Pot Roast with Mushroom Onion Gravy
approximately 10-12 servings
- 2 Tbs olive oil, divided
- 1 lb mushrooms (cremini or button), roughly chopped
- 1 large onion, sliced
- 4 garlic cloves, minced
- 4 - 5 lbs chuck roast
- 3/4 tsp dried thyme
- sea salt
- freshly ground black pepper
- 1 12 oz bottle beer
- 2 Tbs non-GMO cornstarch, such as Rumford
- 1/4 c water
Preheat oven to 325F.
Season both sides of the chuck roast generously with salt and pepper. Sprinkle with thyme.
Heat 1 Tbs olive oil in a large dutch oven over medium high heat. Sear each side of the roast until nicely browned; about 5 minutes per side. Remove to a plate or platter and set aside.
Heat the remaining 1 Tbs oil in the same dutch oven. Saute the mushrooms for about 3 minutes.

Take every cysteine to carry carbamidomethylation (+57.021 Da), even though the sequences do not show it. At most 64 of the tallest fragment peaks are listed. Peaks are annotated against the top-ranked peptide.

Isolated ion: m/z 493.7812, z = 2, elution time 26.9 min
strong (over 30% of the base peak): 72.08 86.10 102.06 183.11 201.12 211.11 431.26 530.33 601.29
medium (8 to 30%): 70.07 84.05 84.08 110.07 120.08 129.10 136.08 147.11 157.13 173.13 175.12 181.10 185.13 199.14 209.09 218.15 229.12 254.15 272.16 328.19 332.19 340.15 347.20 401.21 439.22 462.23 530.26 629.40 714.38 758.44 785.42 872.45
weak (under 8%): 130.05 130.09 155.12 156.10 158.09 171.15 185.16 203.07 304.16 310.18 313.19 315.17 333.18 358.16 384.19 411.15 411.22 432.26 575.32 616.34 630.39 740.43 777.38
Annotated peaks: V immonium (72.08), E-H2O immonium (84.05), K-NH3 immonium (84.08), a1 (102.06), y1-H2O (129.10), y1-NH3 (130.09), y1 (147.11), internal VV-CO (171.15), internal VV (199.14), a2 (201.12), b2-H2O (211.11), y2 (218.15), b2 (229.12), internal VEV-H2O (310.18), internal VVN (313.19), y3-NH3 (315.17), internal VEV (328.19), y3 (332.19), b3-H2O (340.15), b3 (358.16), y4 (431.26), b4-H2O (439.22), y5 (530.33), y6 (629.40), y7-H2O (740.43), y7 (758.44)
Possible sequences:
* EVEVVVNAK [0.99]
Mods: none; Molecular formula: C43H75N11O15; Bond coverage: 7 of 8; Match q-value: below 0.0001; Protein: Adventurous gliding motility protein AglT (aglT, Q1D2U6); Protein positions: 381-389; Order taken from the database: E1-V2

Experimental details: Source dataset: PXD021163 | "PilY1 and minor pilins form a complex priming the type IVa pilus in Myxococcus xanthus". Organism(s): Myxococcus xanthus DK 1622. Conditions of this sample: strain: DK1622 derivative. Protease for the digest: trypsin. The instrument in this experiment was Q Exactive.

Add in the onions and garlic, and saute for about 5 minutes more, or until most of the liquid has evaporated and the onions are tender.
Push the mushroom and onions out of the way and arrange the roast in the dutch oven. Arrange the mushrooms and onions over and around the roast.
Pour the beer over all.
Cover and bake in the preheated oven for about 2 1/2 to 3 hours, or until meat is tender enough to fall apart.
Remove the roast to a serving platter and keep warm (I put mine into an oven proof pan, cover it with foil, and put it back in the warm oven with the door open a crack).
To make the gravy, place the dutch oven and mushroom broth on a burner set to medium high. Gauge the amount of liquid; if you think you have more than 2 1/2 cups of broth, add another teaspoon of cornstarch to the recommended amount in the recipe. Mix together the cornstarch and water until the cornstarch is dissolved. Bring the broth to a simmer, whisk in the cornstarch mixture, and stir until thickened (about 3-4 minutes).
Serve the pot roast with the gravy. The gravy is fantastic over mashed potatoes, too.